What Brexit means for U.S.: Vote could affect economy, national security, 2016 election
Britain’s stunning vote to leave the European Union is both historic and world-changing. But what does it really mean for folks living on the other side of the Atlantic? Potentially, everything — the economy, national security, even the race for president. Here are five ways Brexit will affect Americans:
It could hurt the economy
The UK is the world’s fifth-largest economy and one of the United States’ largest trading partners, so if it catches a cold, we may get a little sick, too. When the pound dropped to 30-year lows as the results came in and British stocks got pounded, it was no surprise when Wall Street tumbled more than 500 points right after the opening bell Friday morning. So yes, your 401k’s probably a little smaller right now.
Lots of U.S. companies invest in the UK as a gateway to the rest Europe’s market. Companies like Rolls Royce and JPMorgan warned before Thursday’s vote that leaving the EU would put those investments and jobs in the UK at risk. Big companies and banks may also move staff to Germany or France to avoid disruption to their EU business. Why’s that risky for the U.S.? There’s a real fear that increased unemployment in the UK and all the uncertainty could push Britain into a recession, and it could take America’s economy down with it.
It may leave a less stable Europe
Brexit could start a long line of dominoes to fall across Europe. Greece has been thinking about getting out of the EU for a couple of years now. Now they may start thinking out loud. Far-right politicians in the Netherlands and France looked at what happened in Britain and said, hey, we want get-out-of-the EU referendums in our countries too. If enough dominoes fall, there’s a real danger the EU could collapse.
Heck, the UK itself may be headed for a breakup. Scotland, which voted Remain, is almost certain to call for another referendum on its independence — so it can join the EU. Leaders in Northern Ireland may push to reunite with Ireland.
In short, the U.S. could soon be dealing with a volatile and unstable Europe, a plight that makes everyone less safe.
Uncertainty. Instability. Economic anxiety: the very things the world said it had enough of when the idea for a European trading bloc was born decades ago in the ashes of World War II.
It puts stress on the ‘special relationship’
Both President Obama and Vice President Joe Biden said after the vote that the special bond between the U.S. and the UK will endure, but there can’t help but be some changes.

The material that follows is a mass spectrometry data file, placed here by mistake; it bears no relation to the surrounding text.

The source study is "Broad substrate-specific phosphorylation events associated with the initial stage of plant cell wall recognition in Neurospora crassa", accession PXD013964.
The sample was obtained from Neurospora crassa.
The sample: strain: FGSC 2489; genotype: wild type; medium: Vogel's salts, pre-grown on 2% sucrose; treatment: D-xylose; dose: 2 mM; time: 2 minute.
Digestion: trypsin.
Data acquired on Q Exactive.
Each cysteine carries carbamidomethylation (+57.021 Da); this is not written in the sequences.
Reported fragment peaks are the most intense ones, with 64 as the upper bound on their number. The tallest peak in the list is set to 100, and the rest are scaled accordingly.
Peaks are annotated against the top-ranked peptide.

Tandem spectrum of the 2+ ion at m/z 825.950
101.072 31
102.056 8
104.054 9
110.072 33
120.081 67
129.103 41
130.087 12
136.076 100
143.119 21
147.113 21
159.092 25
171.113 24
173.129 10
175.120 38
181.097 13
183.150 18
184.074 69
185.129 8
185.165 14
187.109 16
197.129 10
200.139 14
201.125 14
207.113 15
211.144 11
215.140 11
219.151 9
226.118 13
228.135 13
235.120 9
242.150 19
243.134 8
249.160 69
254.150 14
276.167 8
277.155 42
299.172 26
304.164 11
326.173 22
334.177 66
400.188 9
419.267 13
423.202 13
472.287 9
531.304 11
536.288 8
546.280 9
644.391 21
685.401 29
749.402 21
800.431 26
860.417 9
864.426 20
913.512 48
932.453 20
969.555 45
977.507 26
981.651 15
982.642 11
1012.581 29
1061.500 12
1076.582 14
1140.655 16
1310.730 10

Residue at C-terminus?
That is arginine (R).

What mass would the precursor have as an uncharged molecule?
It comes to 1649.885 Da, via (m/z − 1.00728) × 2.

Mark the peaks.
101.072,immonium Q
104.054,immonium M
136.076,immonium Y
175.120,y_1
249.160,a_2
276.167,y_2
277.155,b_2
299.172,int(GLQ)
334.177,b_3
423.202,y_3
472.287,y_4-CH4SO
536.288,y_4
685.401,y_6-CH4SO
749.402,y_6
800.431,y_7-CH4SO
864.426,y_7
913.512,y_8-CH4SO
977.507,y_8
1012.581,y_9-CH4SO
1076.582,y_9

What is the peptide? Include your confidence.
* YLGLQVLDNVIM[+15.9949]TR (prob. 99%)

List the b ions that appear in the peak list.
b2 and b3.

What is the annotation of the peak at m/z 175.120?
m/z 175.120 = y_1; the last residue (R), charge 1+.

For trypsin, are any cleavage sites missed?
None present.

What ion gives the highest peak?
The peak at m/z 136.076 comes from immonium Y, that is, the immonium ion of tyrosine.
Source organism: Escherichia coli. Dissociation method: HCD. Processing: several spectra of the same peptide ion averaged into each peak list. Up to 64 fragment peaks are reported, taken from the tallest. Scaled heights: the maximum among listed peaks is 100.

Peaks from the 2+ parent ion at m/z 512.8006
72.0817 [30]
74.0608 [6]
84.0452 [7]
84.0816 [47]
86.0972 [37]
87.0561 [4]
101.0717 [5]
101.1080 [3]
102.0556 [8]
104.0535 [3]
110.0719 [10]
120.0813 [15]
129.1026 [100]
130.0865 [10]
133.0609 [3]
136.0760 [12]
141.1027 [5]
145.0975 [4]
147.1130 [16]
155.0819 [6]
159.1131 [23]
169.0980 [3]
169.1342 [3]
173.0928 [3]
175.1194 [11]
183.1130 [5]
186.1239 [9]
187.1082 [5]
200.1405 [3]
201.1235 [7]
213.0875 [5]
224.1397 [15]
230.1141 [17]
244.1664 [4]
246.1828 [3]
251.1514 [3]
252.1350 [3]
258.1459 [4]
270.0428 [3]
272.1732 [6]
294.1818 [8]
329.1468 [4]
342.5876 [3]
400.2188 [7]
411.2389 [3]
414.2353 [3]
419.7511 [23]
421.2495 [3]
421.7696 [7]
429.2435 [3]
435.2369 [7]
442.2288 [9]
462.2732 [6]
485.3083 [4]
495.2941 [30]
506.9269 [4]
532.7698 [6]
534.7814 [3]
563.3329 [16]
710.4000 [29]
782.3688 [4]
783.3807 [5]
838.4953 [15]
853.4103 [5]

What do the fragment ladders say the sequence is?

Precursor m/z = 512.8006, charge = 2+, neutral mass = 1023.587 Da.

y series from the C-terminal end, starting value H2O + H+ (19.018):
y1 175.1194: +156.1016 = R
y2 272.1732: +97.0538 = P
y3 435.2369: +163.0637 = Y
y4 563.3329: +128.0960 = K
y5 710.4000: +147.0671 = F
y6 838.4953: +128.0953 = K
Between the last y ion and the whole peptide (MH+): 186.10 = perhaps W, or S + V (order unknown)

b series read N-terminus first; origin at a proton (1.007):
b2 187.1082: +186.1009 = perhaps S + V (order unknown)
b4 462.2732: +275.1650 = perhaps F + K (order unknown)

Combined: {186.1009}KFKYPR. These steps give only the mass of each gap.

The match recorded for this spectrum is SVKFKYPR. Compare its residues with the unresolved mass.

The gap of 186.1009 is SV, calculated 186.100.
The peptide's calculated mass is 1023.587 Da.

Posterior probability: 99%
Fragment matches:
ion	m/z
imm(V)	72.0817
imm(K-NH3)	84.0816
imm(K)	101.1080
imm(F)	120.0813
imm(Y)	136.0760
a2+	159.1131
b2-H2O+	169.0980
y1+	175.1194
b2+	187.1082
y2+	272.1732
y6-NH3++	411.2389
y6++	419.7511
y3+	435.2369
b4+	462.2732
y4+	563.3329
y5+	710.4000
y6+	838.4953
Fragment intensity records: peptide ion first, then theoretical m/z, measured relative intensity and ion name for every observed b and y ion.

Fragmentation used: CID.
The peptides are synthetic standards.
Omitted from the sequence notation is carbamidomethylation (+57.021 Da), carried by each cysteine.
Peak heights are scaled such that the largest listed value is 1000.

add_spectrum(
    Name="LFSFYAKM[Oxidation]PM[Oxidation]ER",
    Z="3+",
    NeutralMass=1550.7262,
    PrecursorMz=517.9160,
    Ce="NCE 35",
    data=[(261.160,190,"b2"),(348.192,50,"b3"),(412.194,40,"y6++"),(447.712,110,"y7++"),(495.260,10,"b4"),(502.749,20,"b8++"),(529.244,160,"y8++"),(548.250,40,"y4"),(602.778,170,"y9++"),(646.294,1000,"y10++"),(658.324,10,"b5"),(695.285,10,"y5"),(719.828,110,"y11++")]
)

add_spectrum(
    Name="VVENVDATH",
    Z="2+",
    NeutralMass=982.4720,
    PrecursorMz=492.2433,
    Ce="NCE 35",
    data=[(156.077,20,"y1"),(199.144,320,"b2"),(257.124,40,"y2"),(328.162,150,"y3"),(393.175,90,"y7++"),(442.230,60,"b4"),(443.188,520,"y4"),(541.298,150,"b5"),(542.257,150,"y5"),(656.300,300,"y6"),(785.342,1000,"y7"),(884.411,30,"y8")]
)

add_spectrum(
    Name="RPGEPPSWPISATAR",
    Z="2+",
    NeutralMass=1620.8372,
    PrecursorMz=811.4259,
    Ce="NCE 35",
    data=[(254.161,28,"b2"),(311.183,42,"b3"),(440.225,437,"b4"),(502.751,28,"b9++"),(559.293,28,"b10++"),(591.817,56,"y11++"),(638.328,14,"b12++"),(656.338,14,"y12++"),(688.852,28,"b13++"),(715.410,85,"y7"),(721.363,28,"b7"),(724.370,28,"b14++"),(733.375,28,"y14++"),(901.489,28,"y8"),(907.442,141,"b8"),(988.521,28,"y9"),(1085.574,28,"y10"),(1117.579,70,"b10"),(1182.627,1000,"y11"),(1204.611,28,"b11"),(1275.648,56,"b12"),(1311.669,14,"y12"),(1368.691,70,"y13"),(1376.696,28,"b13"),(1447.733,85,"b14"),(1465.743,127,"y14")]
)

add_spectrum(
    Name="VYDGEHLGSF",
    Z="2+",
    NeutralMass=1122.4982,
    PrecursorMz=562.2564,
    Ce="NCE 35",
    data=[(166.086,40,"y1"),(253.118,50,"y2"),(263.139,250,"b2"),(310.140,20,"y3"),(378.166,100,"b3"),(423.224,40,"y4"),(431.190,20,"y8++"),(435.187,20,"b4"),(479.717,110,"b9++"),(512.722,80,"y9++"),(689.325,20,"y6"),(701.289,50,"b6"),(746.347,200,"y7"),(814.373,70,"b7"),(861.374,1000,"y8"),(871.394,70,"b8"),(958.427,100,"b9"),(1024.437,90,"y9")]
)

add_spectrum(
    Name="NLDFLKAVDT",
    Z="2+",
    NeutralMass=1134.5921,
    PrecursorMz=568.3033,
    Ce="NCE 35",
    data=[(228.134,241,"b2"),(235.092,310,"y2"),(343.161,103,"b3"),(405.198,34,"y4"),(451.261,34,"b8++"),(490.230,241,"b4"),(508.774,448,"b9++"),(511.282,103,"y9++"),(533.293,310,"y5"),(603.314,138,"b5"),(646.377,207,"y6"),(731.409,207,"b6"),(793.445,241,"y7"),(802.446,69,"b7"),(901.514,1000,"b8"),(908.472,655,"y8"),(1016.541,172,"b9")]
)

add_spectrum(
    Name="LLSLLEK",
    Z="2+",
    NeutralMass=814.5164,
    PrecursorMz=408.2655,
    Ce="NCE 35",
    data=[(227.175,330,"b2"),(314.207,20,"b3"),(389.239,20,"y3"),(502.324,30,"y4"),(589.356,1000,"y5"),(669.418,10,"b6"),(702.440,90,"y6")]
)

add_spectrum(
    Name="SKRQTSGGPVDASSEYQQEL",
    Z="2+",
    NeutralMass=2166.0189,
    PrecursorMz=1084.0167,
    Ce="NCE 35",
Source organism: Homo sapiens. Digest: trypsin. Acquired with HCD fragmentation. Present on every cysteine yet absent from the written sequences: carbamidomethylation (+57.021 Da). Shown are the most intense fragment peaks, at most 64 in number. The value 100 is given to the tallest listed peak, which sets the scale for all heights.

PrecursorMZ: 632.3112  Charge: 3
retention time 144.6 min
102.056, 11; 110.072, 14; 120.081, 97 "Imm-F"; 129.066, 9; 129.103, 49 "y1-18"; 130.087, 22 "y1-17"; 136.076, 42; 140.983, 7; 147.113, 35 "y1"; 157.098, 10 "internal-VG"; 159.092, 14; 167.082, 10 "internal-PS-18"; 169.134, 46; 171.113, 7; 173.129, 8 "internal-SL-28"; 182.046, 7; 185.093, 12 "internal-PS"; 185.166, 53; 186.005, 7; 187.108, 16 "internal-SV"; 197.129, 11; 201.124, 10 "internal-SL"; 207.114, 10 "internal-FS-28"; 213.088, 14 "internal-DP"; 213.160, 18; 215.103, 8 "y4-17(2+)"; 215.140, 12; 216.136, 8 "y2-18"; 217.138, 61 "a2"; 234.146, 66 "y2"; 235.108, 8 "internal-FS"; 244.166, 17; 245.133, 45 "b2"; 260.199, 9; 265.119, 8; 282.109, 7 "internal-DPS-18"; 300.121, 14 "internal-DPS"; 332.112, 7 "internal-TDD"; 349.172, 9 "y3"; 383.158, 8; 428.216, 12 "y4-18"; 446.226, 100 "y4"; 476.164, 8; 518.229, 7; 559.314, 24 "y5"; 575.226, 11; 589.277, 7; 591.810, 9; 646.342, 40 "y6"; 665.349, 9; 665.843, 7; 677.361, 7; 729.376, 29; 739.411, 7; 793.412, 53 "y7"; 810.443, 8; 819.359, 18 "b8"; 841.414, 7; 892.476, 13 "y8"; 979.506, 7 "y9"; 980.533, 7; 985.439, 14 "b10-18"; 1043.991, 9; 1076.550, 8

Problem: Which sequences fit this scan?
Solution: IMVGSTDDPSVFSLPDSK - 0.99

Remember, back in April, Obama said a successful Brexit would move Britain to the “back of the queue” when it came to trade deals with the United States. America’s already trying to cobble together a deal with what will be left of the EU now. If the Brits want one with the U.S. after they get out of the EU, they’ll just have to wait. That won’t exactly make them feel all warm and fuzzy inside.
Another thing the U.S. finds so special about the UK? Being able to exert some influence on the EU, via the UK’s voice. With the British soon to be gone from the bloc, the U.S. may now need to start paying more attention to its relationships with some other countries — hello, Germany and France — in order to achieve that goal.
Trump will go all in on immigration
Donald Trump shot to the top of the GOP primary field and eventually to the nomination by focusing on illegal immigration. Fears surrounding immigration was a big factor for a lot of Brits who pulled the lever for Leave, and Trump suspects it will be, too, for Americans voting for a new president in the fall.
“Americans will have a chance to vote for trade, immigration and foreign policies that put our citizens first,” he said Friday from Turnberry, a golf resort he owns in Scotland.
So expect Trump — who was showing signs of moderating his positions somewhat — to go full throttle on his immigration ideas, like building a wall with Mexico and his proposed Muslim ban. Trump’s also betting that the kind of political message that worked like a charm in the referendum — a harsh critique of free trade and demands to “take our country back” — will be just as effective among blue-collar workers in rust belt states in the United States.
Travel to the UK will be cheaper
Looks like the pound’s going to be down for a while, so yes, your upcoming UK vacation just got a lot cheaper. You can see Big Ben, the Tower of London, Stonehenge, Buckingham Palace and other British landmarks with less cash than you’ve had to dole out in decades, because your U.S. dollar will be a lot stronger compared to the pound over there for the foreseeable future.
And the Brits will be happy to see you: the UK is going to start having far fewer tourists from the EU itself. That’s because it’ll be more of a hassle for Europeans to visit. Immigration lines will be more clogged due to the extra processing for EU citizens who would’ve previously enjoyed visa-free access.
Last year, EU countries made up seven of the top 10 countries sending tourists to the UK, so Americans, who were the second biggest group, will likely move on up to the top spot, replacing France.